KUALA LUMPUR (Reuters) - The prosecution in the trial of sacked Malaysian finance minister Anwar Ibrahim said on Monday that there was no police report implicating senior government officials in a 1997 plot to drive him from office.
But defense lawyers insisted on the sixth day of the corruption and sex trial that such a report existed, and a senior police officer testified that high-ranking officials had met individuals implicated in a possible smear campaign.
The defense said on Friday that the report, dated September 3, 1997, linked at least two government ministers to a possible plan to smear Anwar's name through allegations of sexual misconduct, which he has denied.
The defense said the report, like an earlier one dated August 20, 1997, had been written by outgoing police intelligence chief Mohamed Said Awang and given to Prime Minister Mahathir Mohamad.
"For the record, I wish to state the prosecution has been informed that there is no report dated 3rd of September, 1997, addressed to the PM (prime minister), signed or unsigned," prosecutor Abdul Gani Patail told the court on Monday.
But defense lawyer Christopher Fernando said Anwar, who has pleaded not guilty to 10 counts of corruption and sodomy, was sure such a report existed.
"My client is sure of it, he has read it and even knows the contents," Fernando said.
The judge told the prosecution to produce an active member of the police intelligence wing to testify on the matter.
Anwar's trial is the focal point of dissent in Malaysia, where protesters have launched sporadic street demonstrations calling on Mahathir to step down after 17 years in power.
The prosecution is trying to prove that Anwar used his power as deputy prime minister and finance minister to interfere with a police investigation into allegations of sexual misconduct to protect himself.
Mohamed Said, who ended his testimony on Monday after five days in the witness stand, wrote the report dated August 20, 1997, which was sent to Mahathir and which said the allegations by the sister of Anwar's former private secretary and his former driver were baseless.
The report, produced in court on Friday, said the allegations seemed part of a shadowy conspiracy to smear Anwar, and it named a sacked police officer, Mohd Taib Salamon, as being possibly behind the plot. Mohamed Said said another man named B.K. Tan could also have been involved.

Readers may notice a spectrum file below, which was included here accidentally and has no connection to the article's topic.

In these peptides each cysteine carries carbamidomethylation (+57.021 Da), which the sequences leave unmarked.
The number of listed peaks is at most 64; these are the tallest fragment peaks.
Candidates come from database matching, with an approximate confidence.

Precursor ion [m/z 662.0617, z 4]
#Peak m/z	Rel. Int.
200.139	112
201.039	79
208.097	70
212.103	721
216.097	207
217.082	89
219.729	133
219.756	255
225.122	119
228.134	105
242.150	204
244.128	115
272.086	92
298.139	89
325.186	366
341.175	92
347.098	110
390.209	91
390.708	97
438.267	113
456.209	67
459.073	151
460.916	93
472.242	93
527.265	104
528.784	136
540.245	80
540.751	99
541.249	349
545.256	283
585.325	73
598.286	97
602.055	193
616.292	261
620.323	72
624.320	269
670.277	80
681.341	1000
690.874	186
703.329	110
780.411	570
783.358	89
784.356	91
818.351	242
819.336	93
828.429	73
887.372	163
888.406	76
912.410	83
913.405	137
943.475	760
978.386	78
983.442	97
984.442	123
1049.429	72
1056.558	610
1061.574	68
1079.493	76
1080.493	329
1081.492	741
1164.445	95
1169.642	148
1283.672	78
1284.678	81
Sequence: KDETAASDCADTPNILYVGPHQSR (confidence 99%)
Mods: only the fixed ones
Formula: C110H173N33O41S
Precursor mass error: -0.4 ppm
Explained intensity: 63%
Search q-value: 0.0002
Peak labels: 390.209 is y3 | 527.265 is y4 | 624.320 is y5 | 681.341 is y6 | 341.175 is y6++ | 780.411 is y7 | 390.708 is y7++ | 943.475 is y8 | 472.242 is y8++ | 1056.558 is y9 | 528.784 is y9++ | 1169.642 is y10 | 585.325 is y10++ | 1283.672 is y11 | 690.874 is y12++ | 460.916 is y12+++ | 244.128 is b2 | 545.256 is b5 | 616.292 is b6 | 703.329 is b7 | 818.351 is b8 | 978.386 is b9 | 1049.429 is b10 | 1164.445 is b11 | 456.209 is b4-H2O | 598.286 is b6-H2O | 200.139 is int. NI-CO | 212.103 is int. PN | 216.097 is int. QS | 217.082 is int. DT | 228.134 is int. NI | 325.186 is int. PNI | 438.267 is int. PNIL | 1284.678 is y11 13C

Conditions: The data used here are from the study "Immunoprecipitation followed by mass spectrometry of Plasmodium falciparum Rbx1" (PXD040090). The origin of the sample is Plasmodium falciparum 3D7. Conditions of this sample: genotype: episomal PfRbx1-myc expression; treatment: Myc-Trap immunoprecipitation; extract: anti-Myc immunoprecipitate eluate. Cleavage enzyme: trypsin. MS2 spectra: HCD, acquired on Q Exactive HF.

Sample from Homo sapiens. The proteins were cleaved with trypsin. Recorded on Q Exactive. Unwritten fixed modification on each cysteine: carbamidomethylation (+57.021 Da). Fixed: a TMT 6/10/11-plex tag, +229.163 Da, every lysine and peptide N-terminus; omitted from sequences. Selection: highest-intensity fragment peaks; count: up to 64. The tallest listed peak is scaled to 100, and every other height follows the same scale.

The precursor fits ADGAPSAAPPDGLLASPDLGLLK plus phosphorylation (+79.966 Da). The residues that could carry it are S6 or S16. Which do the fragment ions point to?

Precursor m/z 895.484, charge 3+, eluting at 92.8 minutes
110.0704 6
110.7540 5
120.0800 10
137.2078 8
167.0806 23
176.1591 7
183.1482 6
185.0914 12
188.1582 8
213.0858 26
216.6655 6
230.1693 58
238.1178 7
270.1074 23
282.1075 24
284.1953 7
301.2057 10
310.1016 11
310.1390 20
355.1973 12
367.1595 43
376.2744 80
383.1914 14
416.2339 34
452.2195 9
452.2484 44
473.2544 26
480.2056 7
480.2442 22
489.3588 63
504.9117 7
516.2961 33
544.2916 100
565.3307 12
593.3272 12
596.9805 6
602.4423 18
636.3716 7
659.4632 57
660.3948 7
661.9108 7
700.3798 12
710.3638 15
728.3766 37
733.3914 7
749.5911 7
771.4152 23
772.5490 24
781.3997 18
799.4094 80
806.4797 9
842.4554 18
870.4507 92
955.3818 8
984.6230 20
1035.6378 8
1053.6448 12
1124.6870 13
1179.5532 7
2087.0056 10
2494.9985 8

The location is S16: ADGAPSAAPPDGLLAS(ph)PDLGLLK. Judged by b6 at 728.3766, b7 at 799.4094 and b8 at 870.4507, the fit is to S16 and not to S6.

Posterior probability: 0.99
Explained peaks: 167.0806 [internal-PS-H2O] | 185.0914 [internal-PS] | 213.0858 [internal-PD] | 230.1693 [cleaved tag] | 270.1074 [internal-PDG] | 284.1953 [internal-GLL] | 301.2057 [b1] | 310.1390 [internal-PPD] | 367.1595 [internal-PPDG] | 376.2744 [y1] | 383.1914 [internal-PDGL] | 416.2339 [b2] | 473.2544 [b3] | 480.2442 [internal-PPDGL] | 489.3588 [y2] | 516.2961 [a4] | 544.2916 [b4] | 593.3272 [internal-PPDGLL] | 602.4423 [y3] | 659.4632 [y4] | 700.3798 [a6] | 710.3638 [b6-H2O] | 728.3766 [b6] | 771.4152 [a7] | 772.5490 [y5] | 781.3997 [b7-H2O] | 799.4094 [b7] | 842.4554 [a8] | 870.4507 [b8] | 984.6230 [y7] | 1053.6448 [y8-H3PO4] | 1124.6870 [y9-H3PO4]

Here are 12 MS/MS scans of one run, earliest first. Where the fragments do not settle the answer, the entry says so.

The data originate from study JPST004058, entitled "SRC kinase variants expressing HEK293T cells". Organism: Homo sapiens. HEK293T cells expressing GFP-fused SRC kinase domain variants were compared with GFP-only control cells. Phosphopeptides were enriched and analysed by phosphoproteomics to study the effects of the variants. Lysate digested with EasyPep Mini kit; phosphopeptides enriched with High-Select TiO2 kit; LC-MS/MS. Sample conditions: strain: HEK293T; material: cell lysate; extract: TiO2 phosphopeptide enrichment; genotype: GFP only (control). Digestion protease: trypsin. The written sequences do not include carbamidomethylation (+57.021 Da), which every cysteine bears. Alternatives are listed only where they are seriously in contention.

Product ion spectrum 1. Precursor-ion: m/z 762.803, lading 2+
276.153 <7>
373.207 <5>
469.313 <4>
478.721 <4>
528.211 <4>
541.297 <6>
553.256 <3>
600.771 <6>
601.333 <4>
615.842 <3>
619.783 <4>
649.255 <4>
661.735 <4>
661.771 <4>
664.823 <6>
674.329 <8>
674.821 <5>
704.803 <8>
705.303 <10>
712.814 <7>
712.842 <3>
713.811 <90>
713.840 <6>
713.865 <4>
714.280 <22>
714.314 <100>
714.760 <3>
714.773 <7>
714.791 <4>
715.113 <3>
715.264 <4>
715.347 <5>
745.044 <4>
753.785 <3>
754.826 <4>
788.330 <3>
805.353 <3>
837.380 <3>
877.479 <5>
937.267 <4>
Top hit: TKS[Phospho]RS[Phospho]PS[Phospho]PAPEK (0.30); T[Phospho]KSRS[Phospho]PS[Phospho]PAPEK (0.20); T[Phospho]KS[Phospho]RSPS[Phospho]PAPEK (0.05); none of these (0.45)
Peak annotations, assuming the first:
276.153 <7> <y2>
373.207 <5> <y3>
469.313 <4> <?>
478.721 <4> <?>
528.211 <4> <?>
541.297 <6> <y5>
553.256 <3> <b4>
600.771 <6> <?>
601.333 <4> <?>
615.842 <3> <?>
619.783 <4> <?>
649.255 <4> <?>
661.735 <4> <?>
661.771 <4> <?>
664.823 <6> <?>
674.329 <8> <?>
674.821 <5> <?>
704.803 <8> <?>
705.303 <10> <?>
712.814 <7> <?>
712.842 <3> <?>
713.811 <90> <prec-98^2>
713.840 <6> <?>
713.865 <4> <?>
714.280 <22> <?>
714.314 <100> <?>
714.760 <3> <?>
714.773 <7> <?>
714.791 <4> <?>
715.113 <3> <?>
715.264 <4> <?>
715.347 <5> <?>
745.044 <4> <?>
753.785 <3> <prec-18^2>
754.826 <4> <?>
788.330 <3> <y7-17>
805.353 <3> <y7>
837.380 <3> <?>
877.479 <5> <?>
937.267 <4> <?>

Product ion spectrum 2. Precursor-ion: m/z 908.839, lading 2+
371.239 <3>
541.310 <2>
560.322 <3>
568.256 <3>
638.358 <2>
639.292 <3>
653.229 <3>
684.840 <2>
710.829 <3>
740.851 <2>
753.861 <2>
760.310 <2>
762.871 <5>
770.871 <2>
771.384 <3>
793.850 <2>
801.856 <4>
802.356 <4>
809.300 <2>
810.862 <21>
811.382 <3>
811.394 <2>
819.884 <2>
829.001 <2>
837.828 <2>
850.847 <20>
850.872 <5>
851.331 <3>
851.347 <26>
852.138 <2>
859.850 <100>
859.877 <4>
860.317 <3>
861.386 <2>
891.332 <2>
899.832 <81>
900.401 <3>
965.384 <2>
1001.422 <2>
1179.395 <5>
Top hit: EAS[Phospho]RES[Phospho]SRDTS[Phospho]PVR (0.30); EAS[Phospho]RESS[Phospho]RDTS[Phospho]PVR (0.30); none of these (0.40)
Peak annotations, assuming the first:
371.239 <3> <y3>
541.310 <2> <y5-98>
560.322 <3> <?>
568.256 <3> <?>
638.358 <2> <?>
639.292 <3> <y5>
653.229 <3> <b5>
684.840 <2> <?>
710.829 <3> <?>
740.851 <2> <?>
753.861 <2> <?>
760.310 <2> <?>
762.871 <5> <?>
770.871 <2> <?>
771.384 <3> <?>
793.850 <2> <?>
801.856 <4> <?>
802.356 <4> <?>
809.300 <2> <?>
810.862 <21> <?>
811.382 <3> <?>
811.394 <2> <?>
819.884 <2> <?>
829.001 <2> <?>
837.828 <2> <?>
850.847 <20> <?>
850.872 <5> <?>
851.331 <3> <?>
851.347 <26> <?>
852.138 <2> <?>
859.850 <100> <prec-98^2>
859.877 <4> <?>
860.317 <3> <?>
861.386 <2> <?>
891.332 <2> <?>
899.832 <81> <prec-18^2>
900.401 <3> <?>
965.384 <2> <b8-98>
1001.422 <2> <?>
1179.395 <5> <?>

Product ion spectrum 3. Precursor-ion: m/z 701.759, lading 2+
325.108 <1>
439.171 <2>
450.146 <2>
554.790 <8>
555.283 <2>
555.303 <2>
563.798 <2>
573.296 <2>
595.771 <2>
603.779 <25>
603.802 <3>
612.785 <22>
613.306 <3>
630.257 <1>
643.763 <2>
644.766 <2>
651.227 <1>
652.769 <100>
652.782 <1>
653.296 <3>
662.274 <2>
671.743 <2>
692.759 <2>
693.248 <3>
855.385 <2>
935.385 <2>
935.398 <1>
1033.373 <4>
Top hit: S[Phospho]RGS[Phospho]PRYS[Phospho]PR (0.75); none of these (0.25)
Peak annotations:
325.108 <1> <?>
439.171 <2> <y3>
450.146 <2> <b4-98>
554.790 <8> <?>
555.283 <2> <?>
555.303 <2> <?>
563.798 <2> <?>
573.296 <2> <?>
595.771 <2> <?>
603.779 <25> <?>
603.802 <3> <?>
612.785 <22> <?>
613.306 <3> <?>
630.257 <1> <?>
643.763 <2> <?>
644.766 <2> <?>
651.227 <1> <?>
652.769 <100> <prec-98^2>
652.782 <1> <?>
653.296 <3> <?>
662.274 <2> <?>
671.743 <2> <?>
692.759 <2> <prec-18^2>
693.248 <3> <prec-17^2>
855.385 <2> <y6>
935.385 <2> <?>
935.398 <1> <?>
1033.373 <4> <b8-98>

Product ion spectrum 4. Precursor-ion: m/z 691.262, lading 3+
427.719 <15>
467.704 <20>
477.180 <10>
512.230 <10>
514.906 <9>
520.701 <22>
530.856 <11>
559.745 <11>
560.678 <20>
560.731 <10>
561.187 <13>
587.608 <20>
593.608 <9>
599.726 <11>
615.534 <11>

Mahathir has called Anwar morally unfit. The former prime-minister-in-waiting has said he was the victim of a high-level conspiracy to sideline him from power.
Anwar's lawyers said on Friday that a second report dated September 3, 1997, implicated officials close to Mahathir in the alleged conspiracy.
In the retraction, Ummi said she had handed a letter detailing the allegations to the wife of Domestic Trade Minister Megat Junid Megat Ayob, who then gave the letter to her husband who in turn gave it to Daim Zainuddin, a confidant of Mahathir who was named special functions minister in June.
Anwar lawyer Gurbachan Singh asked Mohamed Said if the retraction letter had pointed to a possible "frame-up."
"Yes, there is a sentence to that effect," said Mohamed Said, who retires from the police later this month.
Gurbachan asked Mohamed Said if Daim had met Ummi and Megat Junid's wife in his office, as stated in Ummi's retraction letter. "Yes, we have the intelligence on this," the police officer said.
Asked if Mahathir's political secretary, Aziz Shamsuddin, had met Mohd Taib and B.K. Tan, the outgoing police Special Branch director said: "Yes, we have the intelligence on this."
Before the court adjourned for the day, the prosecution called its second witness, Aziz bin Husin, a deputy superindendent of police with the Special Branch intelligence unit.
Aziz led the team of police who arrested Ummi and Azizan at a dentist's house in August 1997.
The prosecution asked Aziz to read from Ummi's original letter accusing Anwar of being a homosexual and having an illicit affair with the wife of his private secretary.
The trial was due to resume on Tuesday at 9 a.m. (0100 GMT). It was to adjourn on Friday ahead of the Asia-Pacific Economic Cooperation forum summit next week, before resuming on November 19.